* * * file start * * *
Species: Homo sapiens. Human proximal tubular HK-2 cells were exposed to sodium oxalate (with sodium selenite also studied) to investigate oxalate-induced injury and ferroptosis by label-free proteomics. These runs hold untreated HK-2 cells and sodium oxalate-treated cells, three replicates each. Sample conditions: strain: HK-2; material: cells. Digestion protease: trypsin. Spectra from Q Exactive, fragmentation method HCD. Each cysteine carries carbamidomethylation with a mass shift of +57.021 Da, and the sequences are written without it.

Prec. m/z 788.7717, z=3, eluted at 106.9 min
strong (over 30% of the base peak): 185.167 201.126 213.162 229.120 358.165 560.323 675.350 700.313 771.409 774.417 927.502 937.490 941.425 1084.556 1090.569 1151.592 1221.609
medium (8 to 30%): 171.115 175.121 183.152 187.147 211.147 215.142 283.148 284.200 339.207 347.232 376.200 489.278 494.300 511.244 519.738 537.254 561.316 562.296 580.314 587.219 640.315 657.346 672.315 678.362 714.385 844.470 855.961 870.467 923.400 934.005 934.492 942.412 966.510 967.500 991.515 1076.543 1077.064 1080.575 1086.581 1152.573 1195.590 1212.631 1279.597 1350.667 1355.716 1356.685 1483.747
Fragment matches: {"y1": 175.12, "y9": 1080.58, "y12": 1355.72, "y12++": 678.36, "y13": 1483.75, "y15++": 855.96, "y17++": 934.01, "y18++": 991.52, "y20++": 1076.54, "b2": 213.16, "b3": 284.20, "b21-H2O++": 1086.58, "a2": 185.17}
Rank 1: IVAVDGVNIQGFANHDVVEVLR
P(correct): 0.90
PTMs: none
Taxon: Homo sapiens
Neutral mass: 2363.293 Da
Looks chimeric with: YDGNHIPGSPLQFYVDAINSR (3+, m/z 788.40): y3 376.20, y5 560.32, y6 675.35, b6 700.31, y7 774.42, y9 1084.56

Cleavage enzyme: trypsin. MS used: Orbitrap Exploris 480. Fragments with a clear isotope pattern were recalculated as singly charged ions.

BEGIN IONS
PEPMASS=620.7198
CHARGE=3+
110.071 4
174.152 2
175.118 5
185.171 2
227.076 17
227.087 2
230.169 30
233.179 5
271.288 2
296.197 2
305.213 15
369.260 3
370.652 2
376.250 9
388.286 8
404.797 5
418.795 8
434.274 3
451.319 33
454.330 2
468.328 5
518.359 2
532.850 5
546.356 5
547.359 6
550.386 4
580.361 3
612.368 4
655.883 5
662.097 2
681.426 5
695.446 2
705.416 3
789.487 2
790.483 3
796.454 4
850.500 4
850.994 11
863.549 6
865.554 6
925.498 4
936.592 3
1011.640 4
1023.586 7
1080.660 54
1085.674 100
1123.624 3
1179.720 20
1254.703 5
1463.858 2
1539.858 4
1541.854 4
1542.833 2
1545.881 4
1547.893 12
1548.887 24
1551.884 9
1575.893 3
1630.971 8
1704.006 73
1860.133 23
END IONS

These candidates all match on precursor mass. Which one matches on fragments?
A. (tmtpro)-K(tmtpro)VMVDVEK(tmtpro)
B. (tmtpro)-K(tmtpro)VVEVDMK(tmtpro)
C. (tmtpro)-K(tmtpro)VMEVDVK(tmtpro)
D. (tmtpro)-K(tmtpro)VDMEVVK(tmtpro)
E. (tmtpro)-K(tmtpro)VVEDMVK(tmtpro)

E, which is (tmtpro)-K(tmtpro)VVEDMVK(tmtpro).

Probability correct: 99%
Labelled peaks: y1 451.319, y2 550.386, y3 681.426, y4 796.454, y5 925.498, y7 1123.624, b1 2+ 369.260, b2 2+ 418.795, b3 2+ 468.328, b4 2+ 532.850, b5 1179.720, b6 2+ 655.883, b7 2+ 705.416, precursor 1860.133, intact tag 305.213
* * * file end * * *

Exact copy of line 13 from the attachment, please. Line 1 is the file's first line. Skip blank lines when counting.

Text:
BEGIN IONS